THE ALTA MURGIA NATIONAL PARK.
Geographycally speaking, the Park lies in the North-Western or “Alta Murgia”, in Puglia, straddling the former provinces of Bari and Barletta-Andria-Trani, an imposing, now highly karstified, limestone block which began to emerge 70 million years ago, since when it has undergone significant changes, yet it still preserves an aura and a uniqueness about it to this day.
Part of this huge area is made up of the Alta Murgia National Park. The Park was set up on 10 March 2004 by Italian Presidential Decree, and covers and area of 68,000 hectares in the territories of the following cities: Altamura, Andria, Bitonto, Cassano delle Murge, Corato, Gravina in Puglia, Grumo Appula, Minervino Murge, Poggiorsini, Ruvo di Puglia, Santeramo in Colle, Spinazzola and Toritto.
It’s an exceptional place, characterized by wide open spaces stretching to the horizon, interspersed with sinuous hills that reach altitudes of up to 600 meters above the sea level. An area sometimes furrowed by deep valleys known as lama and massive sinkholes, carved from bare karst and limestone outcrops, but also clothed by expanses of woodland, some dominated by conifers and others by oaks.
The Alta Murgia National Park, however, is not only home to environmental jewels and landscapes of great importance but also to significant sites of historical, archaeological and palaentological interest, with such outstanding attractions as the castles of Emperor Frederik II, the so-called Puer Apuliae, of which pride of place goes to Castel del Monte, ancient shelters, jazzi and masseria farmsteads, remnants of an agro-pastoral culture, dinosaur footprints discovered in a disused quarry and traces of prehistoric humans such as those in the Cave of Altamura Man, to name but a few.
It’s a park overflowing with history, both ancient and more recent, whose endless uncontaminated spaces still provide a habitat for a multitude of flora and fauna. Indeed, the Alta Murgia as a whole, and the Park within it, is regarded as a true biotope, a habitat for a unique biological community, a symbol of biodiversity conservation for a variety of plant and animal species that are seriously endangered in other parts of the world. This was one of the main reason why the area was awarded SCI (Site of Community Interest) status under the Natura 2000 network, which protects and studies a series of species found in the Park.
The animal life is therefore very rich and is made up of hundreds of species.
The birds of the Murgia as a whole, and therefore also of the National Park, include some of the most important populations of steppe and semi-arid habitat in the Mediterranean Basin, such as Short-toed Lark (Calandrella brachydactyla), Calandra Lark (Melanocorypha calandra), Woodlark (Lullula arborea), Skylark (Alauda arvensis), Crested Lark (Galerida cristata) and Stone Curlew (Burhinus oedicnemus).
Raptors are strongly represented here, with huge colonies of Cricket hawk (Falco naumanni), which in warmer months can be seen everywhere, both out in the wilds, and in the old town centres of the Murgia. But that is not all. Red Kite (Milvus milvus), Short-toed Eagle (Circaetus gallicus), Buzzard (Buteo buteo), Kestrel (Falco tinnunculus) and Lanner (Falco biarmicus feldeggii) also have good populations.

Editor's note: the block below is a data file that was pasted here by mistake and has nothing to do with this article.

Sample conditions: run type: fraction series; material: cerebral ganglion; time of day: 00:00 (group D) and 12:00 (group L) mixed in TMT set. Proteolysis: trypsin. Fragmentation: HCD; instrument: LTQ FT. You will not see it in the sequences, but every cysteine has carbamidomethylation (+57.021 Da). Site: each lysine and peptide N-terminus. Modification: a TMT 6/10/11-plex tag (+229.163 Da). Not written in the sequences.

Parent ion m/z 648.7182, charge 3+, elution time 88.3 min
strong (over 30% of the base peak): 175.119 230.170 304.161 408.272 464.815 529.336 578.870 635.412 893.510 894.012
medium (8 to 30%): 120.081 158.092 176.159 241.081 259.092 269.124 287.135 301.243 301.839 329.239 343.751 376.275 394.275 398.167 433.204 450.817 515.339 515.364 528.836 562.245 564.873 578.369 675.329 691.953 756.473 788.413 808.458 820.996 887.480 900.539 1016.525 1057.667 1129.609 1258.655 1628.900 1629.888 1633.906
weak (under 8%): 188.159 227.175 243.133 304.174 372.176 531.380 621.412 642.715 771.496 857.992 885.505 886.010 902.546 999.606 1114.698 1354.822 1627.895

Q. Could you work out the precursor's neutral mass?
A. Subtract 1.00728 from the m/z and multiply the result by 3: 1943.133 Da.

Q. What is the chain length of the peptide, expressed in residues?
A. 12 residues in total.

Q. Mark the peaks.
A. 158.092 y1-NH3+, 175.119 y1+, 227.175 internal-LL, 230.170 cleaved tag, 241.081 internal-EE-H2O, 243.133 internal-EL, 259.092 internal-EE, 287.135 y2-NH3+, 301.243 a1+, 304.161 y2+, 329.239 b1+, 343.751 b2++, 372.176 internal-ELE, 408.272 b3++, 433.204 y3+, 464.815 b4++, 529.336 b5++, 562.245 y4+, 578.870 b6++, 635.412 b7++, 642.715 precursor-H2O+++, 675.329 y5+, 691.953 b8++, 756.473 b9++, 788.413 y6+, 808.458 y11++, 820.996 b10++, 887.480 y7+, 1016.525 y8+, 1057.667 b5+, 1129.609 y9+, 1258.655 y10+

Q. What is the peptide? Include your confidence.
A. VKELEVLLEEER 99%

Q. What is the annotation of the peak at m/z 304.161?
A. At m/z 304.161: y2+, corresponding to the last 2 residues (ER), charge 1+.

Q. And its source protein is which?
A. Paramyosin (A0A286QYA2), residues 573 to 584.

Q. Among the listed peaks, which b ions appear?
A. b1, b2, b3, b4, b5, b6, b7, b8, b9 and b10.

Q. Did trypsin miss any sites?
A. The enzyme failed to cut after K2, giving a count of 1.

The larger mammals include Fox (Vulpes vulpes) and even the Wolf (Canis lupus) has recently made timid inroads into the Park.
The flora of the Park are dominated by majestic oaks.
The Park area holds a wide variety of species: Pubescent Oak (Q. pubescens L.), Holm Oak (Q. ilex L.), Turkey Oak (Q. cerris L.), Kermes oak (Q. coccifera L.), Palestine Oak (Q. calliprinos Webb), Hungarian Oak (Q.frainetto Ten.) and the rare Macedonian Oak (Q. trojana Webb). As well as the oak woods there are also plenty of conifer plantations, dating back to reafforestation projects which began in the 1930s, consisting mainly of Aleppo Pine (Pinus halepensis Mill) and Mediterranean Cypress (Cupressus sempervirens L.).
The steppe areas are characterised by herbaceous vegetation, including priority species such as Italian Feather Grass (Stipa austroitalica Martinowsky) and numerous species of orchids belonging to the genera Serapias, Orchis and Ophrys. The world of orchids was recently further enriched by the discovery of a new species which was named Ophrys murgiana, in honour of this area.
The tree and shrub vegetation on the natural pastureland is made up of Wild Olive (Olea europaea var. sylvestris L.) , Almond (Amygdalus communis L.), Jerusalem Thorn (Paliurus spina-christi Mill), Medlar (Mespilus germanica L.), Sloe (Prunus spinosa L.), Almond-leafed Pear (Pyrus amygdaliformis), Wild Almond (Prunus webbii Spach), Hawthorn (Crataegus monogyna Jacq.) and Rock Buckthorn (Rhamnus saxatilis Jacq.).
Lastly, the Alta Murgia National Park is an important crossroads where the history of the Earth, with its evolutions into great stone landscapes, of Man who inhabited this area between 250,000 and 100,000 years ago, and of the natural environment made up of an almost unique habitat, have come together to form a fascinating and complex place, which we can only fully understand in a binary process, a dual vision: one made up of broad brushstrokes, looking at the great outdoors as a whole and the other delighting in the detail of all the infinitesimal traces left behind by the passage of time, by the myriad manifestations of Life, and by Man.
(S.A.C. Alta Murgia Tracce nella roccia, Sistema ambientale e culturale dell’Alta Murgia)